Understanding cognitive and language development in refugees: Evidence from displaced Syrian children in Turkey

Özlem Yeter*, Ebru Evcen, Hugh Rabagliati, Duygu Özge*

*Corresponding author for this work

Research output: Contribution to journalArticlepeer-review

Abstract / Description of output

The present study introduces systematic data on the cognitive and linguistic abilities of refugee children. We tested 9–10 year-old Syrian refugee children (N = 25) on their cognitive abilities (i.e., working memory, shifting, inhibitory control, and fluid intelligence) and vocabulary knowledge in Arabic and Turkish. We compared their performance to two non-refugee control groups with low socioeconomic status, matched on age and mother’s education: Arabic-Turkish bilinguals (N = 29) and Turkish monolinguals (N = 19). Refugee children lagged behind both non-refugee groups in the fluid intelligence task. Compared to their bilingual peers, they showed poorer performance in working memory and shifting tasks. On the other hand, these scores matched their monolingual peers, with only slower performance in the shifting task. Greater exposure to trauma and poverty were predictors for lower scores in refugee children’s cognitive tasks. On the language tests, refugee children exhibited a smaller Turkish vocabulary size compared to both non-refugee controls. Trauma exposure, poverty and kindergarten attendance factors were significant predictors for this difference. As for the Arabic language skills, Syrian children outperformed their bilingual peers in Arabic. Although Syrian children displayed a more balanced bilingual profile, their performance in their dominant language (Arabic) was poorer than the bilingual control group’s performance in their dominant language (Turkish). Overall, the results suggest that refugee children’s working memory, shifting and fluid intelligence abilities, as well as mother tongue development, were negatively affected by forced displacement, but they were able to develop Turkish vocabulary skills and match Turkish monolinguals on both working memory and shifting abilities. This is the first piece of evidence suggesting that while being a refugee has adverse effects on children’s cognitive and linguistic development, holding bilingual status may actually create a protective shield in some cognitive abilities for disadvantaged refugee children.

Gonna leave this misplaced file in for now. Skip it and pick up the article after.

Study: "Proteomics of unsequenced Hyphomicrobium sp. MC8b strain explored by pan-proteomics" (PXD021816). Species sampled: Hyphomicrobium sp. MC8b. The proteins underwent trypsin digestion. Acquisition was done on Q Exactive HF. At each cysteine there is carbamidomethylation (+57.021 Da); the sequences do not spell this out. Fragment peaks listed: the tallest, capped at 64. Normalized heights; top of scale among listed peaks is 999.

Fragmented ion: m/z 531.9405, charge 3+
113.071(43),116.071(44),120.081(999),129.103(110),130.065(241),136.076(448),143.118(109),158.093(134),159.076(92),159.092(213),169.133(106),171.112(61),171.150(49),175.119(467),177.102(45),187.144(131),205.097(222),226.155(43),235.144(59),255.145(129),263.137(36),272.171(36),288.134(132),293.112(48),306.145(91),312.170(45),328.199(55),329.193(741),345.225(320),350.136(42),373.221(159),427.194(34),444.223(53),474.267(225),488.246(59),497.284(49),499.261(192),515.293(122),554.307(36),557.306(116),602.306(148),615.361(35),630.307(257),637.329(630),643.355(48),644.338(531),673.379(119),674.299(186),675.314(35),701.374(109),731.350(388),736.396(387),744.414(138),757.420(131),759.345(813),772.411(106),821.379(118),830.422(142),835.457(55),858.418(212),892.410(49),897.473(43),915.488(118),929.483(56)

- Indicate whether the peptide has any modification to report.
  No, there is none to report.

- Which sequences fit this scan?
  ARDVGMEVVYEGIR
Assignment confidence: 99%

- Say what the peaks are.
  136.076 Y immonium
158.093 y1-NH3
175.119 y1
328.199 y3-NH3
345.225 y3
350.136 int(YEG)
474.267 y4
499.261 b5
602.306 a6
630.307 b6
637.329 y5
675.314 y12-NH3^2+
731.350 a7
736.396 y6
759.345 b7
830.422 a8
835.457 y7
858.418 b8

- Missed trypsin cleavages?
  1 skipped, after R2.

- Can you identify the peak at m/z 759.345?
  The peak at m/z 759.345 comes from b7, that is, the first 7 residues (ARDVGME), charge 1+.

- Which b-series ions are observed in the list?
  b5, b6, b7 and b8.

Original languageEnglish
Article number101412
Number of pages18
JournalCognitive Development
Early online date1 Jan 2024
Publication statusPublished - Jan 2024

Keywords / Materials (for Non-textual outputs)

  • Syrian refugees
  • trauma
  • bilingualism
  • cognitive abilities
  • vocabulary knowledge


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